Allen has written a masterpiece of historical narrative.  The story of James Hickman and his family is an emotionally wrought story on its own. Allen’s retelling leaves none of that emotion out.  Although it is history he is writing down, the manner of the telling makes that history as current as the latest breaking news.  The book is further enhanced by the inclusion of artist Ben Shahn’s illustrations reprinted from a 1947 Harper’s magazine feature about the Hickman case.  Allen ends his story with a description of a 2010 fire in Cicero, Illinois, which is right outside of Chicago.  There were no fire escapes in the building and it was overcrowded.  The people who lived there were violating occupancy laws because they could not afford separate apartments.  That fire killed seven people and was found to be deliberately set by the landlord and his maintenance man.  This time around the authorities were able to get an  indictment of the men responsible for the deaths.  In fact, the prosecution intends to seek the death penalty.  However, the system that Willoughby Abner said “failed to heed the need of Hickman and millions of other Hickmans” continues to force people to live in unsafe living conditions while making it likely that unscrupulous landlords will continue to choose profits over the safety of those who rent from them.  Indeed, it will continue to make it likely that certain landlords would rather burn their properties than take care of them.

Ron Jacobs is the author of The Way the Wind Blew: a History of the Weather Underground and Short Order Frame Up. Jacobs’ essay on Big Bill Broonzy is featured in CounterPunch’s collection on music, art and sex, Serpents in the Garden. His collection of essays and other musings titled Tripping Through the American Night is now available in print and his new novel is The Co-Conspirator’s Tale. He can be reached at: rjacobs3625@charter.net

 

 

 

Ron Jacobs is the author of Daydream Sunset: Sixties Counterculture in the Seventies published by CounterPunch Books. His latest offering is a pamphlet titled Capitalism: Is the Problem.  He lives in Vermont. He can be reached at: ronj1955@gmail.com.

More articles by:

CounterPunch Magazine

minimag-edit

bernie-the-sandernistas-cover-344x550

zen economics

Weekend Edition
March 24, 2017
Friday - Sunday
Michael Hudson
Trump is Obama’s Legacy: Will this Break up the Democratic Party?
Eric Draitser
Donald Trump and the Triumph of White Identity Politics
Jeffrey St. Clair
Roaming Charges: Nothing Was Delivered
Andrew Levine
Ryan’s Choice
Joshua Frank
Global Coal in Freefall, Tar Sands Development Drying Up (Bad News for Keystone XL)
Anthony DiMaggio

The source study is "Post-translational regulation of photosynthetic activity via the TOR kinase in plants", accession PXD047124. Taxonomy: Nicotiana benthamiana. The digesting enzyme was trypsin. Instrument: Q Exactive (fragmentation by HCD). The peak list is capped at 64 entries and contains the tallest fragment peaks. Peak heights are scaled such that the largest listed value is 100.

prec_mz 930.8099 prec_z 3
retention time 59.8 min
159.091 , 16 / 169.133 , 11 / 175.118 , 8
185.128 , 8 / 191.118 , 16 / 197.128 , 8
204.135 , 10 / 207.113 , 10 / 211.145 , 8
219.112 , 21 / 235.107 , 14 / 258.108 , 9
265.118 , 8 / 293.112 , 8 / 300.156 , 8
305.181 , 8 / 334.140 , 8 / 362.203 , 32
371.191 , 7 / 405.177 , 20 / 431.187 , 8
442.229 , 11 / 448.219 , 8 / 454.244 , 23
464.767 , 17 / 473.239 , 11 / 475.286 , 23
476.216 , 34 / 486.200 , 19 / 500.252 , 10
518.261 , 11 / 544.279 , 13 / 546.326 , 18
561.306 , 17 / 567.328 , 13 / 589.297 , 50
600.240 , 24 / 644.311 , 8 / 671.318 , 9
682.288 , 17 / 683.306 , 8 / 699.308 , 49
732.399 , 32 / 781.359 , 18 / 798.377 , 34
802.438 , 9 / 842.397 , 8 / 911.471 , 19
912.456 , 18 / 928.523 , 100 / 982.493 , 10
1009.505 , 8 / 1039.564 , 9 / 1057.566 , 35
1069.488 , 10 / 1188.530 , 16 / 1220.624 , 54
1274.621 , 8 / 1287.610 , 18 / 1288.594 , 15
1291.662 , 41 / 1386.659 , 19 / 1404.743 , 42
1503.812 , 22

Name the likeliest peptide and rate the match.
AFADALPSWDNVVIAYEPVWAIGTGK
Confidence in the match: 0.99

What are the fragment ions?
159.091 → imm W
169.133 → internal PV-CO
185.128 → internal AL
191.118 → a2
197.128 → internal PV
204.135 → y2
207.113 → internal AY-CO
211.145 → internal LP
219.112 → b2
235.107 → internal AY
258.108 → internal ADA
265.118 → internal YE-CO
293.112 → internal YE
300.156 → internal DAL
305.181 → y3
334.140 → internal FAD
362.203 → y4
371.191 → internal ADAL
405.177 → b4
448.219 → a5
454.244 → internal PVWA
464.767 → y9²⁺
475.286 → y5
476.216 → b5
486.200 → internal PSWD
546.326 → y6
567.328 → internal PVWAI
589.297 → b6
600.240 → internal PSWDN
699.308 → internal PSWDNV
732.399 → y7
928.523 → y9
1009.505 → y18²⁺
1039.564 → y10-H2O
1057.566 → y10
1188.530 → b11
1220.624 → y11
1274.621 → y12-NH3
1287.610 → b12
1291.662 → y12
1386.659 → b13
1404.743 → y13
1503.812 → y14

Ditching the “Deep State”: The Rise of a New Conspiracy Theory in American Politics
Rob Urie
Boris and Natasha Visit Fantasy Island
John Wight
London and the Dreary Ritual of Terrorist Attacks
Paul Buhle
The CIA and the Intellectuals…Again
David Rosen
Why Did Trump Target Transgender Youth?
Vijay Prashad
Inventing Enemies
Ben Debney
Outrage From the Imperial Playbook
M. Shadee Malaklou
An Open Letter to Duke University’s Class of 2007, About Your Open Letter to Stephen Miller
Michael J. Sainato
Bernie Sanders’ Economic Advisor Shreds Trumponomics
Lawrence Davidson
Moral Failure at the UN
Pete Dolack
World Bank Declares Itself Above the Law
Nicola Perugini - Neve Gordon
Israel’s Human Rights Spies
Patrick Cockburn
From Paris to London: Another City, Another Attack
Ralph Nader
Reason and Justice Address Realities
Ramzy Baroud
‘Decolonizing the Mind’: Using Hollywood Celebrities to Validate Islam
Colin Todhunter
Monsanto in India: The Sacred and the Profane
Louisa Willcox
Grizzlies Under the Endangered Species Act: How Have They Fared?
Norman Pollack
Militarization of American Fascism: Trump the Usurper
Pepe Escobar
North Korea: The Real Serious Options on the Table
Brian Cloughley
“These Things Are Done”: Eavesdropping on Trump
Sheldon Richman
You Can’t Blame Trump’s Military Budget on NATO
Carol Wolman
Trump vs the People: a Psychiatrist’s Analysis
Stanley L. Cohen
The White House . . . Denial and Cover-ups
Kollibri terre Sonnenblume
Marines to Kill Desert Tortoises
Farhang Jahanpour
America’s Woes, Europe’s Responsibilities
Joseph Natoli
March Madness Outside the Basketball Court
Bill Willers
Volunteerism; Charisma; the Ivy League Stranglehold: a Very Brief Trilogy
Bruce Mastron
Slaughtered Arabs Don’t Count
Ayesha Khan
The Headscarf is Not an Islamic Compulsion
Pauline Murphy
Unburied Truth: Exposing the Church’s Iron Chains on Ireland
Ron Jacobs
Music is Love, Music is Politics
Christopher Brauchli
Prisoners as Captive Customers
Robert Koehler
The Mosque That Disappeared
Franklin Lamb
Update from Madaya
Dan Bacher
Federal Scientists Find Delta Tunnels Plan Will Devastate Salmon
Barbara Nimri Aziz
The Gig Economy: Which Side Are You On?
Louis Proyect
What Caused the Holodomor?
Max Mastellone
Seeking Left Unity Through a Definition of Progressivism
Charles R. Larson
Review: David Bellos’s “Novel of the Century: the Extraordinary Adventure of Les Misérables”
David Yearsley
Ear of Darkness: the Soundtracks of Steve Bannon’s Films
FacebookTwitterGoogle+RedditEmail